My rough time split is:
- Deal Work: About 50% of my time is spent here; this could be anything from modeling work to internal investment decks to meeting with different divisions to present a deal.
- Administrative Tasks: This is about 25% of my time, and I help with tasks like reporting on pending deals and researching anything in the pipeline.
- Business Development: I spend the last 25% of my time here. “Business development” means meeting with bankers, lenders, and other financiers to discuss companies they find interesting, contacting or meeting directly with companies, and so on.
Q: And how many deals do you execute each year?
A: We look at around 50-100 deals per year, and we close around 2-4 of them.
The “close rate” is low because many of these deals are for companies not represented by bankers, and so the entire process is more drawn out and disorganized.
Also, each different department here has to approve the deal; getting consensus at a multi-billion-dollar company is like herding cats.
The deal-making appetite also depends heavily on management and the company culture: Many of our executives are quite risk-averse and don’t like to do deals even if they make sense strategically and financially, simply because they don’t want to write big checks.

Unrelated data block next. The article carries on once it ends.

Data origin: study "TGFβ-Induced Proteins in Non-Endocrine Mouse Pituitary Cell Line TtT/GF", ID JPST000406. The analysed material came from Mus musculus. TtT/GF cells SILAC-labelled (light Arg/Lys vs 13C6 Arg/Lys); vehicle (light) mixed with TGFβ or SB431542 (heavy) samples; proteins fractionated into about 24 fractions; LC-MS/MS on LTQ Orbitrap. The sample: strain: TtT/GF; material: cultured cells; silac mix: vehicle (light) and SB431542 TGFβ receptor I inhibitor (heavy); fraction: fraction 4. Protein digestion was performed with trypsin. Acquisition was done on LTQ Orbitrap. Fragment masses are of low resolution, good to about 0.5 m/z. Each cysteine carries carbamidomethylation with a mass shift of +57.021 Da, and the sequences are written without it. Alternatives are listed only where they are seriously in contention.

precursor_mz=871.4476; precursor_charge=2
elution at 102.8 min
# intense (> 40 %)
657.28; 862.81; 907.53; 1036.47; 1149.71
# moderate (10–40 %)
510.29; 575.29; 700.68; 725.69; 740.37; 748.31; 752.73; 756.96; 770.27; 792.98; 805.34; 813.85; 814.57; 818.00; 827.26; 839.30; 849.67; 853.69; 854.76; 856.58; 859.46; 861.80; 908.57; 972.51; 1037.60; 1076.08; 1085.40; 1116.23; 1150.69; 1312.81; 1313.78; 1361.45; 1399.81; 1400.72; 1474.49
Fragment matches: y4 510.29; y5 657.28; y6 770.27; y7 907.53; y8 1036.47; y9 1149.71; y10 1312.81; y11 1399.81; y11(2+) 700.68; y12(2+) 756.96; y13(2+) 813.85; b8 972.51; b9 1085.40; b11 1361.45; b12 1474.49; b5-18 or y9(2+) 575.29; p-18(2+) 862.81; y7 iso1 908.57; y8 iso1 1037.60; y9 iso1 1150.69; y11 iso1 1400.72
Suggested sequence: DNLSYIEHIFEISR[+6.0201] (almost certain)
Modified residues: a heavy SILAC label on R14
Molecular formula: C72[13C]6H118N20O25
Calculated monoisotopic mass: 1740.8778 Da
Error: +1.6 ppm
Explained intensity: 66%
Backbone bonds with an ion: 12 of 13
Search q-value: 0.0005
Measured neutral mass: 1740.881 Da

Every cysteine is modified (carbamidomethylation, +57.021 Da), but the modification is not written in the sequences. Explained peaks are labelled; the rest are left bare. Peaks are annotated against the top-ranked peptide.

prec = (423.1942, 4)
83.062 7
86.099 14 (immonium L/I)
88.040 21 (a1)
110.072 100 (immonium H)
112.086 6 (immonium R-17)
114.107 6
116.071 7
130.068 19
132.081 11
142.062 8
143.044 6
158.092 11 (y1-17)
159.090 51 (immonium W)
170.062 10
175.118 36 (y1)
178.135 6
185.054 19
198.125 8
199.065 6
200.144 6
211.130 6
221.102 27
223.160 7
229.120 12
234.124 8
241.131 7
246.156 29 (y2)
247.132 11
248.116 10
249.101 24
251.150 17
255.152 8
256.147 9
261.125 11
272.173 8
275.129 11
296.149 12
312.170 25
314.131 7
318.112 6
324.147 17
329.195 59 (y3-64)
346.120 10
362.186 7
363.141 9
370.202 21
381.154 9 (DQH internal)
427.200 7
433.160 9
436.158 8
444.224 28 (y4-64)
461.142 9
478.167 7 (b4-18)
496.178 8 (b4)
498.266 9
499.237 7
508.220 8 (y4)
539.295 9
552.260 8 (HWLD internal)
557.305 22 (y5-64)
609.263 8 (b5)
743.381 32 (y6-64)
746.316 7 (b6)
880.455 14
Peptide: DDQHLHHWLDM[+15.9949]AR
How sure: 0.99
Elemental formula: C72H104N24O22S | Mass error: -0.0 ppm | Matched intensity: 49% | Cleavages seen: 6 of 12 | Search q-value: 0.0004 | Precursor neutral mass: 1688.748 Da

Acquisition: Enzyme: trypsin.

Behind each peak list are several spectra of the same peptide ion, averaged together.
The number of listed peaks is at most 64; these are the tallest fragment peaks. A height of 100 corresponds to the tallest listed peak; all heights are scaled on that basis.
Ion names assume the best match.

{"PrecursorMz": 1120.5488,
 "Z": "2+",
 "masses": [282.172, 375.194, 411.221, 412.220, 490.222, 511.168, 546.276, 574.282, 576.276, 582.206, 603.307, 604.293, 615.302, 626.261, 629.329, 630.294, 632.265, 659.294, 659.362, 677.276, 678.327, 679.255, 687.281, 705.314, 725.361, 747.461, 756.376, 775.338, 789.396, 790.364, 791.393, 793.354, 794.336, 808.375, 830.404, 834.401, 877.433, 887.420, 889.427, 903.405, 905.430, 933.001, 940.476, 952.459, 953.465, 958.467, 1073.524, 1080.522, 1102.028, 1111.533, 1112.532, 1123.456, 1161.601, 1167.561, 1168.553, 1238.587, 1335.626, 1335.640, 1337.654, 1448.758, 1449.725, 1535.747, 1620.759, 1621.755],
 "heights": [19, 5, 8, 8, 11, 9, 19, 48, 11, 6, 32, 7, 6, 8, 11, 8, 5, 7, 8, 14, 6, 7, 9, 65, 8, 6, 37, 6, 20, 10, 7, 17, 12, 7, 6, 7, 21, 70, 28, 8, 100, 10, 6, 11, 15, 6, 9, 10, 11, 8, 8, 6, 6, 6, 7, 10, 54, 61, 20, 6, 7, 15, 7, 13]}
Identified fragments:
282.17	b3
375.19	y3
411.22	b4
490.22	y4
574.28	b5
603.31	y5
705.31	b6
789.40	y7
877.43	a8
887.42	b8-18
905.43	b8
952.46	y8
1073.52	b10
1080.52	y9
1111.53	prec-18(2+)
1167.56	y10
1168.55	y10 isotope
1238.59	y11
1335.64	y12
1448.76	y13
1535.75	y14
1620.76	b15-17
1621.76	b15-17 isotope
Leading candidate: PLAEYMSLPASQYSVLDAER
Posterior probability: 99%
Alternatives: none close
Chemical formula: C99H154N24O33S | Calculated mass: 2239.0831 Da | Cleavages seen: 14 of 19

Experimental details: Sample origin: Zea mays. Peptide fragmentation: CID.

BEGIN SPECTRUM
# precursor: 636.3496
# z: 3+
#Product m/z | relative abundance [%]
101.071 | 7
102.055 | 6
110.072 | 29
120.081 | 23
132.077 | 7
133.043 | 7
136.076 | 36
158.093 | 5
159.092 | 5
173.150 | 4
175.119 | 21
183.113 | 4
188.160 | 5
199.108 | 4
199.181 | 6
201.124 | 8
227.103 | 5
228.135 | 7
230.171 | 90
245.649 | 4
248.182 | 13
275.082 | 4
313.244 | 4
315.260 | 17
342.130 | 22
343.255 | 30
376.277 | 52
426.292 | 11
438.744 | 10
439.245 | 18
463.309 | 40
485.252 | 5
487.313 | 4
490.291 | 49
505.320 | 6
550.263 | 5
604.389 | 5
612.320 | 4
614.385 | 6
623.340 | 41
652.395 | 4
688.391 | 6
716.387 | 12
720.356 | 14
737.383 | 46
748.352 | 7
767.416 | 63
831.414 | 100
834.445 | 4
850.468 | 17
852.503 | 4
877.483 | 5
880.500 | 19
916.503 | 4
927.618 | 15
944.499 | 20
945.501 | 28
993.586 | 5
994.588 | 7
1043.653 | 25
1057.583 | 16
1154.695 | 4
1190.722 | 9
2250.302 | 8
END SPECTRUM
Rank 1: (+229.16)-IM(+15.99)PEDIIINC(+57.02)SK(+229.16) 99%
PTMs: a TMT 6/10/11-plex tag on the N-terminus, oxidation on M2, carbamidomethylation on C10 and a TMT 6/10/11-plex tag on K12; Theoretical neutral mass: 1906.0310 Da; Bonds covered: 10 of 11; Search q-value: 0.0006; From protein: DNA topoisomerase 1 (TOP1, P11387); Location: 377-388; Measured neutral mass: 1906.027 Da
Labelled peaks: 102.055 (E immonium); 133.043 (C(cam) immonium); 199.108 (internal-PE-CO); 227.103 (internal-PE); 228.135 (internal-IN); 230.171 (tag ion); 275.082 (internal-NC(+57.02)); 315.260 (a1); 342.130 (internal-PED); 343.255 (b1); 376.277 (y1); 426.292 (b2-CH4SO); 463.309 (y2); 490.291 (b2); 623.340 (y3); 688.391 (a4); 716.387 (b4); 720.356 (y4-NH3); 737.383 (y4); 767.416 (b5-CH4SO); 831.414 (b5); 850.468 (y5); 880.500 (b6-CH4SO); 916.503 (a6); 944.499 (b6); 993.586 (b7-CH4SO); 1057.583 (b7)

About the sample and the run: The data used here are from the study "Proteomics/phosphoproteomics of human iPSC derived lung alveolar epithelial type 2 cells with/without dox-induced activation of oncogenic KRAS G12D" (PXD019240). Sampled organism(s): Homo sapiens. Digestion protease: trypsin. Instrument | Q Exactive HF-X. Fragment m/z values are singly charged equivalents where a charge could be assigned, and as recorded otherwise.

Sometimes deals also slow down when we work on external financing reports and other company-wide initiatives.
Q: Reading between the lines, it seems like “politics” is the worst part of the job.
Is that accurate?
A: Yes, I’d say so. Everyone has different incentives, so you see many cases where a business unit wants to do a deal, but the finance division doesn’t, and so nothing ever happens.
It’s a big contrast to banking, where everyone wants to do deals 100% of the time.
The other downside is that I’m more like a facilitator than a creator.
We act as intermediaries and spend a lot of time trying to win everyone’s approval, but don’t necessarily spend as much time coming up with original ideas.
The Future, If You Choose to Accept It
Q: I see. Then what are your long-term plans?
A: There isn’t a real “set path” here – everyone in our group has different titles, but our roles are similar.
The Manager attends more meetings, but he could easily grind through Excel as well.
To move up, you have to be proactive, make recommendations, and execute successful deals; it also helps when someone senior leaves the group since the company tends to promote people internally when that happens.
At this point, I’m planning to stay here and advance.
If it doesn’t work, or my company stops doing deals, I might go back for an MBA and think about moving to a corporate development role somewhere else.
I’m also considering making another run at PE/VC firms at a more senior level in the future if I can get enough experience here.
Q: Great, thanks for explaining all that.
A: My pleasure!